LE BOURGET, France (AP) -- From deserts encroaching on African farmland to rising sea levels shrinking islands of the South Pacific, leaders of poor nations most affected by climate change are sharing their stories of global warming with leaders of some of the richest on Tuesday.
The encounters -- French President Francois Hollande met African leaders and President Barack Obama was meeting envoys from island nations -- highlighted one of the biggest debates among delegates negotiating an international climate agreement: how much rich countries should help poor ones cope adapt to global warming and reduce their emissions.
On Monday, at an unprecedented gathering of world leaders outside Paris, presidents, prime ministers and princes urged the delegates to build a better planet for future generations. Organizers hope to avoid a repeat of the embarrassing collapse of a similar effort in Copenhagen in 2009 to reach a global climate accord.
On Tuesday, the negotiations began in earnest, with the key task of figuring out who will pay for everything the leaders said needs to be done.
"You have now started the fundamental work," French Foreign Minister Laurent Fabius told the negotiators. "I implore you to advance on the substance in a way that allows us to respect the strong mandate given by the diverse heads of state and government yesterday."
At a meeting with Hollande, African leaders described the Sahara Desert encroaching on farmland, forests disappearing from Congo to Madagascar and rising sea levels swallowing homes in West African river deltas.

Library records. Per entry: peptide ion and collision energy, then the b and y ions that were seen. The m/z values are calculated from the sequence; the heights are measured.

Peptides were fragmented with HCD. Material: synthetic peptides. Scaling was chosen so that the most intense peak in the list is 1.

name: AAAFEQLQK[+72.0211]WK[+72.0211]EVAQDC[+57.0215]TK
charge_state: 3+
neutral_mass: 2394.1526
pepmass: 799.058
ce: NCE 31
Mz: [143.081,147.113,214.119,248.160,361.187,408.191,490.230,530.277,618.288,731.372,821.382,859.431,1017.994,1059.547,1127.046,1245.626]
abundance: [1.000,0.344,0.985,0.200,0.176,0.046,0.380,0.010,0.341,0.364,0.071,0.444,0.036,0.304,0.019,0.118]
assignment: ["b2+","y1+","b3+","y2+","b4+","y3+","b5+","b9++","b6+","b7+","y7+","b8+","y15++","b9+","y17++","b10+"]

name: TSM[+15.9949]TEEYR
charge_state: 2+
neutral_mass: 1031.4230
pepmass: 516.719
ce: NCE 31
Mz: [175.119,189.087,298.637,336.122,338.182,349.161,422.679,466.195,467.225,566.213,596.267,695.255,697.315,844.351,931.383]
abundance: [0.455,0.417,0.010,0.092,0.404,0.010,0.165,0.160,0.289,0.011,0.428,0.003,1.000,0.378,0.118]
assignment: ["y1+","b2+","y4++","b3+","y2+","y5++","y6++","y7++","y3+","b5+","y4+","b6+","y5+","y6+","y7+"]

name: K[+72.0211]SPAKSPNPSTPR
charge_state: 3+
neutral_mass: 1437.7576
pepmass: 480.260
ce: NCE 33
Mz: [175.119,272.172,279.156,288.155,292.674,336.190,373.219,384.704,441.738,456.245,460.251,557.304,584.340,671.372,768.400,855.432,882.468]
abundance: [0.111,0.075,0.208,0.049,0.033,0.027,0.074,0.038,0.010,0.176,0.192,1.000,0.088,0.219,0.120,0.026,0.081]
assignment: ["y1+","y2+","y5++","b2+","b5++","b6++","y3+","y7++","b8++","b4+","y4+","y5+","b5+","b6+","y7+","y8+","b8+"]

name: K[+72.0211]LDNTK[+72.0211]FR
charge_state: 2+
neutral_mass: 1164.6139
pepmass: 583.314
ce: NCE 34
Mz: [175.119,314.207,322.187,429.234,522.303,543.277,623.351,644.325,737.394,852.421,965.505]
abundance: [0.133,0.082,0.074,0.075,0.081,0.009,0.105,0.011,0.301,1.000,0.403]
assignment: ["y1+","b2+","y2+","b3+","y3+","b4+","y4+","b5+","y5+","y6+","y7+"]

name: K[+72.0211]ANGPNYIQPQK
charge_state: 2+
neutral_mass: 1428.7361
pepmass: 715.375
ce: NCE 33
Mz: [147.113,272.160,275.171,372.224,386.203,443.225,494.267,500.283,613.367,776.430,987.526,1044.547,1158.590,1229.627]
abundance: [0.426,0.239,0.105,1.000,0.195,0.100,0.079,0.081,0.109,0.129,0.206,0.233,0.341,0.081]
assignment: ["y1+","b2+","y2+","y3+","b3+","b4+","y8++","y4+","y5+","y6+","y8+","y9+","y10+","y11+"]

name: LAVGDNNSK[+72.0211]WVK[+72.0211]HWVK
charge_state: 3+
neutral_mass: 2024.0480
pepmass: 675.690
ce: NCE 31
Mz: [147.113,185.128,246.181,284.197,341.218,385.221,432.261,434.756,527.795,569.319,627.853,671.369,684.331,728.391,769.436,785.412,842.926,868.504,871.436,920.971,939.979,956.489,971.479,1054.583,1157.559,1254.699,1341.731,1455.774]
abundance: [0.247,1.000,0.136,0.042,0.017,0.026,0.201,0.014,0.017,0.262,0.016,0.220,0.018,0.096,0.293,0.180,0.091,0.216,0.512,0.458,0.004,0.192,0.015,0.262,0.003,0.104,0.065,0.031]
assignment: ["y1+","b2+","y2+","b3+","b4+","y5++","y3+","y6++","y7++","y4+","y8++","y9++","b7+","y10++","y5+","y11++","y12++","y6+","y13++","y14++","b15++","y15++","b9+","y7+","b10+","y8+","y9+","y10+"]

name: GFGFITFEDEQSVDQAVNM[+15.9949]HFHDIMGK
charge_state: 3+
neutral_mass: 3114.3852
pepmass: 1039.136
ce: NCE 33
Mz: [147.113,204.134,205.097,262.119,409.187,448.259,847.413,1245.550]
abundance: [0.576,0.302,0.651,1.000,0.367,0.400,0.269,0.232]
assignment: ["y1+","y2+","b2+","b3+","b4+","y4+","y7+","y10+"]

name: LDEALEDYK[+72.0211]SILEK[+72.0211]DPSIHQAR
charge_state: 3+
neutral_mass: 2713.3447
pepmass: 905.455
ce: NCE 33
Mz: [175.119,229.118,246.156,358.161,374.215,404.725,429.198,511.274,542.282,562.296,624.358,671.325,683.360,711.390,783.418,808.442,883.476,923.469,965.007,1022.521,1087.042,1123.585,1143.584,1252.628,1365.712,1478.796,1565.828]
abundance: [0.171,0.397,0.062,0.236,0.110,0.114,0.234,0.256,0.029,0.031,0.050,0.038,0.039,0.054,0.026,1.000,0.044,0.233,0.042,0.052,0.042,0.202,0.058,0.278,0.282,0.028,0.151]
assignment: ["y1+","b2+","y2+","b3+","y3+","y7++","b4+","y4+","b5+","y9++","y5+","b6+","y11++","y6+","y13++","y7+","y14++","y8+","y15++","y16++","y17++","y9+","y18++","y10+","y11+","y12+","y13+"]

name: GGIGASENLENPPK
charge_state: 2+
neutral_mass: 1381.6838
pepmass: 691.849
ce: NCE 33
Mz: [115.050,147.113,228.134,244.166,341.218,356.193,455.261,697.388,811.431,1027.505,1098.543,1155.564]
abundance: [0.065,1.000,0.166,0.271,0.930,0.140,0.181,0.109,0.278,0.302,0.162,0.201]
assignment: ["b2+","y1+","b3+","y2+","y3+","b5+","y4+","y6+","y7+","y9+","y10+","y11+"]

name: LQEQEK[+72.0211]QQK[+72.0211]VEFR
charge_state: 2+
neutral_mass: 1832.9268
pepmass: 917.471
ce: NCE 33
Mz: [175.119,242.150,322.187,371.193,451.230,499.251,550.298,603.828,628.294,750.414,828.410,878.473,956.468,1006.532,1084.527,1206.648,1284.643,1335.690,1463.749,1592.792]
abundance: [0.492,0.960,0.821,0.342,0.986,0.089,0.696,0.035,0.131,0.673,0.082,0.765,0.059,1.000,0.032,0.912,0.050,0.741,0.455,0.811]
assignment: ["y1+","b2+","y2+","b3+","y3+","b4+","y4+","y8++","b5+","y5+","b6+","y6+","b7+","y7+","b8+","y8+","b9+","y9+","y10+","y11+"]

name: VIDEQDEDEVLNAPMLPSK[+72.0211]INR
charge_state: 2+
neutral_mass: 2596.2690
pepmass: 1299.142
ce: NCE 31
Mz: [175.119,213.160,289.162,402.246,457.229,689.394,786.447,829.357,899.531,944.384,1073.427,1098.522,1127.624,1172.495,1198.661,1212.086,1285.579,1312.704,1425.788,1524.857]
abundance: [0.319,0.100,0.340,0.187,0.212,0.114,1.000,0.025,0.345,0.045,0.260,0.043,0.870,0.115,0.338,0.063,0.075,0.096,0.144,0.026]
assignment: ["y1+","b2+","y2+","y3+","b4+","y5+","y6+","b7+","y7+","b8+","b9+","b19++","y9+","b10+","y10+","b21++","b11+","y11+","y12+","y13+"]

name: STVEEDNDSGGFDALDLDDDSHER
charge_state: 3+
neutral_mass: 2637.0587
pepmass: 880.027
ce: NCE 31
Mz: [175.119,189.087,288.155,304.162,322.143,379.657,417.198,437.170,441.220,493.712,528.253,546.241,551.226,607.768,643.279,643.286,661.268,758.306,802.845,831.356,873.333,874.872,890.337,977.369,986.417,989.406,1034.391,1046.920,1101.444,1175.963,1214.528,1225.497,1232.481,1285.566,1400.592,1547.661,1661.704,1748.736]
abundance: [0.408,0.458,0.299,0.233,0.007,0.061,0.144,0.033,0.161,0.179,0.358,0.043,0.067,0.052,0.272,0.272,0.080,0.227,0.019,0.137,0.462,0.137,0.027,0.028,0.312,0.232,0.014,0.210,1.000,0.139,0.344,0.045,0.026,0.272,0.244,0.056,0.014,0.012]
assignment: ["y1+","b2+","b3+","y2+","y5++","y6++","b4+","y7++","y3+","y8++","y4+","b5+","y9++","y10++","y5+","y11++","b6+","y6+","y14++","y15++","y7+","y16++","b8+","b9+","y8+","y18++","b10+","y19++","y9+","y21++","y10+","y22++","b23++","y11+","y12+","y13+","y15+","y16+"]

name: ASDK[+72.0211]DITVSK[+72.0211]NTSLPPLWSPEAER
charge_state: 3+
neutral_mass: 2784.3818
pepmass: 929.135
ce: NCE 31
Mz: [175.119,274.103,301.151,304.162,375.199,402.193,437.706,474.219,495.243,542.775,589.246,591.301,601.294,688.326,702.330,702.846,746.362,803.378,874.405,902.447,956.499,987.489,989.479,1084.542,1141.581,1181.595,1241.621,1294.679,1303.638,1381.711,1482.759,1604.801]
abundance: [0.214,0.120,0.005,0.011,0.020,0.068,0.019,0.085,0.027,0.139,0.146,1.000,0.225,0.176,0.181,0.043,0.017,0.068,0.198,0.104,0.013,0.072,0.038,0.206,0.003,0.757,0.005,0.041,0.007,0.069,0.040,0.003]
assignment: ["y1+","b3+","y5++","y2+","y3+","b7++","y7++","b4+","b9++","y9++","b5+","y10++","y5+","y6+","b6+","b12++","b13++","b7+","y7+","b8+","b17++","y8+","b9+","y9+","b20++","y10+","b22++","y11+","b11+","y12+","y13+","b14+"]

Later Tuesday, Obama was meeting envoys from island nations hit hard by rising seas and increasingly violent storms, which scientists attribute to climate change prompted by man-made carbon emissions.
Developing countries say they need financial support and technology to relocate threatened populations and make their own transition to cleaner energy.
On Monday, rich countries announced a new fund to do exactly that, pledging a total of $248 million to it. The Obama administration didn't specify where its $51 million pledge would come from; Obama has struggled to persuade the Republican-run Congress to fund his climate goals, amid concerns that his energy plan is unattainable.
The talks, which run through Dec. 11, are aimed at a broader, tougher replacement to the 1997 Kyoto Protocol. That treaty required only rich countries to cut their emissions, while this time the goal is for everyone to pitch in.
One of the proposals involves saving the world's forests, which absorb carbon dioxide released by burning oil, gas and coal.
Britain's Prince Charles, indigenous leaders and other dignitaries met Tuesday to call attention to shrinking global forests from South America to Russia and Africa, in part because of illegal logging.
More than 180 countries have pledged to cut or curb their emissions, but scientists say much bigger reductions are needed to limit man-made warming of the Earth to 2 degrees Centigrade (3.8 degrees Fahrenheit) over pre-industrial times, the internationally agreed-upon goal.
Greg Keller, Nancy Benac, Karl Ritter and Seth Borenstein in Le Bourget contributed to this report.